This is my current journal. It’s a little over half full right now.
I’ve noticed something: whenever I’m most scared about writing my novel, I automatically start prewriting in my journal. I may only jot an idea, a quote, or even a few lines of dialog. But it’s so much easier to start there, where no one will ever need to see how untidy the writing is.
From there I go to a notebook, preferably a cheap one. Maybe you learned this from Natalie Goldberg as well? You just fill cheap notebooks because they’re so unassuming. I have a stack that I bought two years ago for like ten cents each.
There the ideas get refined. I write in big letters, skipping lines. If my thinking is really sloppy, I might rewrite it in list form, numbers and all. Then I make a list from that list until it all (for the moment) makes sense.
Or I at least have a direction to head in. Truth be told, I love the initial chaos, the passion for an idea that eludes me, slipping somewhere between consciousness and that place between pen and paper. The idea that has to be reckoned with or the earth might implode. 🌎
Then, the laptop.
There are many reasons to love laptops and their kin. For writing purposes, not so much.
Before you call me a hypocrite when you see me clacking the keys, let me explain.
I need the laptop. It’s as if I’m wearing a suit and heels when I use it, though. In ways I get more done, sure. But it’s not as much fun. I’m not as fearless at it. Still, I do plenty of laptop writing and revising for convenience’s sake.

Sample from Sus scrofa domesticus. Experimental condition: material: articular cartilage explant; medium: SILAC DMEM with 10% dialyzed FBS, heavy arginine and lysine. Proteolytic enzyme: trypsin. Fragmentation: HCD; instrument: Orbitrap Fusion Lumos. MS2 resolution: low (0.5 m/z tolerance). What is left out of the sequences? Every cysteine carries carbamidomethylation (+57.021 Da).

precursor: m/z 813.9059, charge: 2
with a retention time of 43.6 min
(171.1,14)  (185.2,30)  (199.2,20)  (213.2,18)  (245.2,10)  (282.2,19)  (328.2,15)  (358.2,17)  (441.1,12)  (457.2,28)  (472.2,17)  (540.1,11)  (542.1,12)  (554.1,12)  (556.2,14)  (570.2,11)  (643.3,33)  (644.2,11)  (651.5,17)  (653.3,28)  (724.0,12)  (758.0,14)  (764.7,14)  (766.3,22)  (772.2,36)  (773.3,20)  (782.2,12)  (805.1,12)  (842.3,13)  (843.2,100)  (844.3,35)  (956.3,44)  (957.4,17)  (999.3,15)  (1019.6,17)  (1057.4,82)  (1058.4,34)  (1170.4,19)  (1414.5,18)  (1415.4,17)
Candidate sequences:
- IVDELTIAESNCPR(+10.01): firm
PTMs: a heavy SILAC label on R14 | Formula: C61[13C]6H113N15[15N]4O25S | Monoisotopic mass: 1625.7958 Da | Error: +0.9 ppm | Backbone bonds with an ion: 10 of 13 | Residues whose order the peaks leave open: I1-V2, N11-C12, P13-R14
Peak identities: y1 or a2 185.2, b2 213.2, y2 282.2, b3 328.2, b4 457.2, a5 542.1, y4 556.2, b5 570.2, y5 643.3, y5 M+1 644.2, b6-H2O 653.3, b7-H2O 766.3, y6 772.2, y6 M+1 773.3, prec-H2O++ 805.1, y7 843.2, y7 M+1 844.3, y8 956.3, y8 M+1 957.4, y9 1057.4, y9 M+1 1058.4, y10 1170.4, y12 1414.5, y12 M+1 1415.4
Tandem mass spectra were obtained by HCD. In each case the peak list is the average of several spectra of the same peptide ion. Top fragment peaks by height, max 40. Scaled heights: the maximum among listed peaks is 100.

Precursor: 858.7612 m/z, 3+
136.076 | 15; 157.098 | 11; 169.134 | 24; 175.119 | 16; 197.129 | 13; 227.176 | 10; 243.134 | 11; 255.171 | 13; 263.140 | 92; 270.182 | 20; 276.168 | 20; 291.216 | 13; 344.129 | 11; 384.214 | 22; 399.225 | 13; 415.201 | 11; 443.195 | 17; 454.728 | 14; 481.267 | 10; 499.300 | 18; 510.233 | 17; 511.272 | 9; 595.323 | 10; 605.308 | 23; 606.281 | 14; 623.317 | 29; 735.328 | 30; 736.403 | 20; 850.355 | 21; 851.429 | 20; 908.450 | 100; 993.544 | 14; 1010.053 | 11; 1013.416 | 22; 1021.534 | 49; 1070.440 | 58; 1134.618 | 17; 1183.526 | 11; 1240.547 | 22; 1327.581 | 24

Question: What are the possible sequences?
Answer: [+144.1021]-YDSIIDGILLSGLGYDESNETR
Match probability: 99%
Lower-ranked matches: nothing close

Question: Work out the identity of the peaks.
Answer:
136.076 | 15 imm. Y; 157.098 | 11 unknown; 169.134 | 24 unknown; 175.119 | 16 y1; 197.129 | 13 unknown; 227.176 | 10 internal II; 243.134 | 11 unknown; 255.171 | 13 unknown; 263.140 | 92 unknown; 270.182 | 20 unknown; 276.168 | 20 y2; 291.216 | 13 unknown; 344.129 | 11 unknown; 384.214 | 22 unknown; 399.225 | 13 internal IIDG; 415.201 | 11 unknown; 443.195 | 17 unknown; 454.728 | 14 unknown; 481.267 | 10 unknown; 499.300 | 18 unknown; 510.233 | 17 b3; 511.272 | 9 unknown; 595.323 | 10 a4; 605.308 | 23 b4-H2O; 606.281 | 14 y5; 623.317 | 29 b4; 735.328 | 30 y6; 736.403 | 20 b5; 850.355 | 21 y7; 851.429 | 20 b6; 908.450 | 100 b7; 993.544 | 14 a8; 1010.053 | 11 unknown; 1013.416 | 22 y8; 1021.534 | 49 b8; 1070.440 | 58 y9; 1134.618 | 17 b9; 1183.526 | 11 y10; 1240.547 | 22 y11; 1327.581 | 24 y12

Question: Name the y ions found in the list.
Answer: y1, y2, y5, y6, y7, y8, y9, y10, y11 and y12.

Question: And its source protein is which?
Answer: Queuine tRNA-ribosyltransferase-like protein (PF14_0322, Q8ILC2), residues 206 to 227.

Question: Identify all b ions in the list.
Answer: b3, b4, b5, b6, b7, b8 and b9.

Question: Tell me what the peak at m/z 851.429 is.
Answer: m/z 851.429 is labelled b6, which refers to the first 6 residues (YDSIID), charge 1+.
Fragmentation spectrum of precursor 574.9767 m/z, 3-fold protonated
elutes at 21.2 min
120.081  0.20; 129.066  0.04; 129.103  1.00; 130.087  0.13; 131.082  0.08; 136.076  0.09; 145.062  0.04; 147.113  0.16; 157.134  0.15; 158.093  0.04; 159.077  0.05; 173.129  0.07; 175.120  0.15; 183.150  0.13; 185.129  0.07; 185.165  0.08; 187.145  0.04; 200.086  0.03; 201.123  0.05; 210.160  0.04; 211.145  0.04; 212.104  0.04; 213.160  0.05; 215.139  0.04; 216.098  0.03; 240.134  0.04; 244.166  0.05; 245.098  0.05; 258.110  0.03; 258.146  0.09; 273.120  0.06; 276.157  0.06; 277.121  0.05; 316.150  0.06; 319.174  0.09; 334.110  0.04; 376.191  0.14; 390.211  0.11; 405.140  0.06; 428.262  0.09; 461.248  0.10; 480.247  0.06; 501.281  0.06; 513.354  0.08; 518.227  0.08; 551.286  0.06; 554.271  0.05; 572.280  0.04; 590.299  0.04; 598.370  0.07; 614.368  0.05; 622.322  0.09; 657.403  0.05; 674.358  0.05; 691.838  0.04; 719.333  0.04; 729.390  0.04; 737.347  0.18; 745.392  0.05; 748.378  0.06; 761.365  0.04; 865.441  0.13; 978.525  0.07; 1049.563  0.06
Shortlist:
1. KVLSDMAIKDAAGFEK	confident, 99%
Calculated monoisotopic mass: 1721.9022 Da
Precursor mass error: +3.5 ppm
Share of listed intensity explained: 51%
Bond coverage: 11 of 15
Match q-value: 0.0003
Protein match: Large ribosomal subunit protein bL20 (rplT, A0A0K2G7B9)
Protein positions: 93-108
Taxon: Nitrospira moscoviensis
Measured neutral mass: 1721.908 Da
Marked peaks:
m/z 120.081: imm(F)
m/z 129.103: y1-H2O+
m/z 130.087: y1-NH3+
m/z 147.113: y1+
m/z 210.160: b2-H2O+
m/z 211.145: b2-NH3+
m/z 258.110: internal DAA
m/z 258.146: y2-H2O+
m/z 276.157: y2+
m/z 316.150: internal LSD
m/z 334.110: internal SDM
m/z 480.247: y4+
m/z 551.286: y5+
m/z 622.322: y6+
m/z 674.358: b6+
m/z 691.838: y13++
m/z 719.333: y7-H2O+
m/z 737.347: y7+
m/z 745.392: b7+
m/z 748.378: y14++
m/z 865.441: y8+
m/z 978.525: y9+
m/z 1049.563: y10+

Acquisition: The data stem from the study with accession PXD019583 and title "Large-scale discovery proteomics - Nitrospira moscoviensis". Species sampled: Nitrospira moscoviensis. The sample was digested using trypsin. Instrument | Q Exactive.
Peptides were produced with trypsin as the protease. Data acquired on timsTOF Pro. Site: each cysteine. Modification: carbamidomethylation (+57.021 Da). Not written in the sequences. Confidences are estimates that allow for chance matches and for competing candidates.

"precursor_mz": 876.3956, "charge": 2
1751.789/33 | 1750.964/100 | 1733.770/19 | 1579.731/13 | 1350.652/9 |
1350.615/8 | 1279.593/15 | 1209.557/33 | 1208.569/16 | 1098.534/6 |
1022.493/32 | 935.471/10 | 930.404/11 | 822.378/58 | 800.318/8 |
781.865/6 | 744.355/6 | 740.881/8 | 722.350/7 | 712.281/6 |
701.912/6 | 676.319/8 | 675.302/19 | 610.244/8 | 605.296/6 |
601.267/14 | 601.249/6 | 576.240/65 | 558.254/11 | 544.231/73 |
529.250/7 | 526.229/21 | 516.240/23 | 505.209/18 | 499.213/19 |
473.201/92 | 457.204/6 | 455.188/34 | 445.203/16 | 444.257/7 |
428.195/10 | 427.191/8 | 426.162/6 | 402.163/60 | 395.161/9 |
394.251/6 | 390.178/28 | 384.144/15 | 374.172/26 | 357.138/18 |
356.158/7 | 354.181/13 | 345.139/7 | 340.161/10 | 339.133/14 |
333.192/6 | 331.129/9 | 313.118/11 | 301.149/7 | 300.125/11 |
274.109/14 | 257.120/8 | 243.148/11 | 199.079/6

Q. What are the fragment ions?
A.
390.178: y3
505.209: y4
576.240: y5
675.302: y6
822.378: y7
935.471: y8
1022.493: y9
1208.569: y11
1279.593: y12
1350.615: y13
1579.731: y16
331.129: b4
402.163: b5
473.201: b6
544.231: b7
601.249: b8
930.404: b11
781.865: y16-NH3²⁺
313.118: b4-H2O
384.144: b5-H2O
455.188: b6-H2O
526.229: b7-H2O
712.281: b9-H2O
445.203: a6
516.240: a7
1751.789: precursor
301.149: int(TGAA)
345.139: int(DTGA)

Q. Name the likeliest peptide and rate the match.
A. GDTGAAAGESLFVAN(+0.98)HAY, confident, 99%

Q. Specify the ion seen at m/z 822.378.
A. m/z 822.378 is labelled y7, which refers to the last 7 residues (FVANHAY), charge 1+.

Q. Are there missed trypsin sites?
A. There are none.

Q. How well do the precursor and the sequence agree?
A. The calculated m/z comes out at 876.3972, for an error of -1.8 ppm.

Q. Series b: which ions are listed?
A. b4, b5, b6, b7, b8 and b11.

(I still think I mainly do it to look like an adult. And because agents frown on getting pages torn out of a notebook mailed to them.)
Back to that journal: it was in my journal recently that I wrestled that latest writing dilemma and determined that I would decide once and for all, no turning back. Rock, paper, scissors. It meant trimming, rearranging my WIP, but that was the easy part.
I’m not someone who journals to impress. No way! Mine are an embarrassing mess. Rarely do I write a line in one that impresses me. My entries are quotidian and banal, mostly.
That said, there should be a special place without Netflix or pizza forever for those who violate someone by reading her journal. I’m very serious.
Once our house was broken into when we lived in Nashville, and the police are pretty sure it’s someone who knew us. Why? Because my journal’s pages had been turned as if someone had read it — it was a spiral bound book. Talk about feeling violated.
Do you journal? Does it shape your creative endeavors? If not, what purpose does it serve? I’m always eager to talk process.